These questions were not confined to the stage. The significance of this form of comedy, coming as it did at a particular historical juncture, goes well beyond the way it facilitated and legitimated new forms of female aggression and competitiveness, which, in any case, was only one element in the mimics' vaudeville repertoire. More important was the way mimicry engaged both its practitioners and its audiences in a wider conversation about questions of selfhood, individuality, and creativity in the urban industrial age. [End Page 53]

The Mimetic "Art"

Mimetic comedy--the comedy of imitation and parody--thrived in the tension between nineteenth-century bourgeois fascination with imitation and the early twentieth-century "modernist" intellectual glorification of "authenticity." With late nineteenth-century manufacturing able to offer consumers imitations of every kind, affordable reproductions became as desirable as "the real thing." By the early decades of the twentieth century, Miles Orvell argues, though imitation remained an integral part of popular culture, a reaction was taking place amongst a new generation of artists and intellectuals who "reinvented" the concept of authenticity. 31 Cultural critic Andreas Huyssen has explored the gendering of modernist reactions against mass produced culture, noting that in the intellectual history of the West, "authentic" culture or "art" came to be associated with the masculine realm, while "mass" or inauthentic culture was labeled as feminine. "Fear of mass culture," he argues, would increasingly be articulated as fear of women and the masses. 32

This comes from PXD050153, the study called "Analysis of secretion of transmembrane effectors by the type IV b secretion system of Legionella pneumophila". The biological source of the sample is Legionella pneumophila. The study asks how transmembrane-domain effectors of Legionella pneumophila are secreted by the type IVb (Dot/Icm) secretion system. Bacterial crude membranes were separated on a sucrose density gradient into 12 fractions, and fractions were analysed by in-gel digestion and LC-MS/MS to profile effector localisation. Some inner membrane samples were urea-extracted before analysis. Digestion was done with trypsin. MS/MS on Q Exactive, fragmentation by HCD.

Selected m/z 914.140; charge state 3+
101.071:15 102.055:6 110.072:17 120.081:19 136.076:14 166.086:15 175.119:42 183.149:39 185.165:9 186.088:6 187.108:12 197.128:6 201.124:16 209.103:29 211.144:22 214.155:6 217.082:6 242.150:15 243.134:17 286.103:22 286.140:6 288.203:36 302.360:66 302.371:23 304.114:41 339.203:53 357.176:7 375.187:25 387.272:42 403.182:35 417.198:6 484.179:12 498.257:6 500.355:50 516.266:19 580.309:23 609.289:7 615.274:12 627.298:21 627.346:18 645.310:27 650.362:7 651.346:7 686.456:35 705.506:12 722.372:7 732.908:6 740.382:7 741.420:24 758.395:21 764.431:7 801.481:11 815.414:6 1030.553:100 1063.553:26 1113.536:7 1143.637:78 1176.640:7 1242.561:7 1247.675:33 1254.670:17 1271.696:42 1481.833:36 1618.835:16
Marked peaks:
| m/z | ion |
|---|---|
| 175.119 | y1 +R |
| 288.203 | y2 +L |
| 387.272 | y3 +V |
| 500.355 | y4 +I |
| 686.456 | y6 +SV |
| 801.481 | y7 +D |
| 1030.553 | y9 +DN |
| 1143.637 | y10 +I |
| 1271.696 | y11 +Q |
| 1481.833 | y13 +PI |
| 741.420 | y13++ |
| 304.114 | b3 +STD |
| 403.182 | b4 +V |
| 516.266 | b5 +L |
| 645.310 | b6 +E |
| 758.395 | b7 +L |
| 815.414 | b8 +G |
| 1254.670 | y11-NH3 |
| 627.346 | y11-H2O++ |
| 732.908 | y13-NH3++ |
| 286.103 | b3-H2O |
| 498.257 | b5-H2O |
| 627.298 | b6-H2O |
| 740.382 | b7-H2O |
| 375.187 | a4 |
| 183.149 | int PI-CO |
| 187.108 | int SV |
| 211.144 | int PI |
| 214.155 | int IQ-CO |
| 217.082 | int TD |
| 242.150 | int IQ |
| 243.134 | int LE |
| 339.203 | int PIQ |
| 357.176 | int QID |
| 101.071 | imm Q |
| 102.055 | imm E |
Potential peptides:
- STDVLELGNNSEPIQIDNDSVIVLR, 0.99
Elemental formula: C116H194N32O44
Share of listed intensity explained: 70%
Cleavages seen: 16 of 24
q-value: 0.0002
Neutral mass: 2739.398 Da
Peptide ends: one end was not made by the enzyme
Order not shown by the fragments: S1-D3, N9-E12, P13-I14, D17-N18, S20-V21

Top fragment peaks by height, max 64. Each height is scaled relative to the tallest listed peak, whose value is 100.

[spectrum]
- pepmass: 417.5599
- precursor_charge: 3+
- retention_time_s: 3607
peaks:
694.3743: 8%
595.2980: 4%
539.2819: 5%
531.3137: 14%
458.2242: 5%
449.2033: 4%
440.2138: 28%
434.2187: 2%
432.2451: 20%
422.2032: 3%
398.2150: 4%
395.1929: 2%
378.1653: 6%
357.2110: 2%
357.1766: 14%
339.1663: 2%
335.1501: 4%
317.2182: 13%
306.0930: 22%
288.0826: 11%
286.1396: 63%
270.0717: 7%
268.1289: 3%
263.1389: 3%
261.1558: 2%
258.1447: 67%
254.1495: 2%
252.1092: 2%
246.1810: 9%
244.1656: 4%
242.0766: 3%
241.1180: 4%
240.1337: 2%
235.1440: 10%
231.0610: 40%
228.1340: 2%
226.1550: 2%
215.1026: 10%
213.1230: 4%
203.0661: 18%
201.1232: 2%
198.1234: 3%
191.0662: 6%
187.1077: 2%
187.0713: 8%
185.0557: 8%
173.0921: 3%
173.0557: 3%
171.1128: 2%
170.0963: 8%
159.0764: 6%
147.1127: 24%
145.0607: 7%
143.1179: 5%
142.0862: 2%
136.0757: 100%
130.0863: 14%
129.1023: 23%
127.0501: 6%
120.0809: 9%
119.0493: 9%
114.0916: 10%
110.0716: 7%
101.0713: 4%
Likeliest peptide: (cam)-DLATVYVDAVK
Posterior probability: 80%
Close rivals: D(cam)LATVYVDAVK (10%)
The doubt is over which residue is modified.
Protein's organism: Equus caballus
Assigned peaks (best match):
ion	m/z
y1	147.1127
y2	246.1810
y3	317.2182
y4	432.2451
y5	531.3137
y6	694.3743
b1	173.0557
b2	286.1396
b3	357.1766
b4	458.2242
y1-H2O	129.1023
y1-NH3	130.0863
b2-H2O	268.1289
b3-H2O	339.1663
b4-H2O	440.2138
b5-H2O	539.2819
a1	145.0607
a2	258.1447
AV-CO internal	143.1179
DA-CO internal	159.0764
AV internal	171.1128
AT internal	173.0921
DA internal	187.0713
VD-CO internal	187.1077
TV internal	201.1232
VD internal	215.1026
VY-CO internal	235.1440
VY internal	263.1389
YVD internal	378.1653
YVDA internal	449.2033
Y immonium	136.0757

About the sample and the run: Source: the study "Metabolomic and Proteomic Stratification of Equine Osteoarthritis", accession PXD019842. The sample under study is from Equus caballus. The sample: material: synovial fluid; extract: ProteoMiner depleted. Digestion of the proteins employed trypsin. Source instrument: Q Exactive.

In this context the female mimic or imitator could be understood as a threat to both older bourgeois and newer modernist notions of authenticity. Perhaps no other creation of early twentieth-century culture personified the female as a symbol of inauthentic culture as Theodore Dreiser's New Woman of l900, Sister Carrie. Carrie, Dreiser tells us, is "the victim" of urban mass culture's "hypnotic" displays. Lacking a core identity of her own, and driven by "ambitions to gain in material things," and an "insatiable love of variable pleasures," Carrie learns the ways of the world and constitutes a series of selves by mimicking the styles, expressions, and gestures of the upwardly mobile women around her. Carrie, writes Dreiser, was "naturally imitative." Her "passivity of soul," mirrored "the active world"; her "innate taste for imitation," her "sympathetic and impressionable nature," gave her the ability to "restore dramatic situations she had witnessed by recreating, before her mirror, the expressions of the various faces taking part in the scene." 33 Like Dreiser's Carrie, the comics of the vaudeville stage could be read as a personification of a feminized urban consumer culture where being and imitating were one and the same.

The vaudeville mimics proved especially shrewd at negotiating the public's perceptions of their status within the complicated discourse on cultural categories such as "art" and "authenticity." At the very moment that the epidemic of mimicry hit the popular theater, concepts of "true [End Page 54] acting" were undergoing a profound shift. Actors on the legitimate stage moved away from "classic" or "heroic" styles and the performance of ideal character "types," toward a new aesthetic of realism. 34 New methods of "realistic" acting emphasized "natural" speech, subtle physical gestures, and the "inner" psychology of the character being played. Equally important actors were urged to allow their own feelings and personality to shape the interpretation of the role. 35

This was the aesthetic paradigm through which theater critics and mimics read the cultural significance of comic imitation on the popular stage. As one theater critic put it in 1907, stressing the mimic's intellectual gifts, Cissie Loftus is able "to interpret in the most delicate of satire, the inner selves, as above the mere outer mannerisms, of her subjects." 36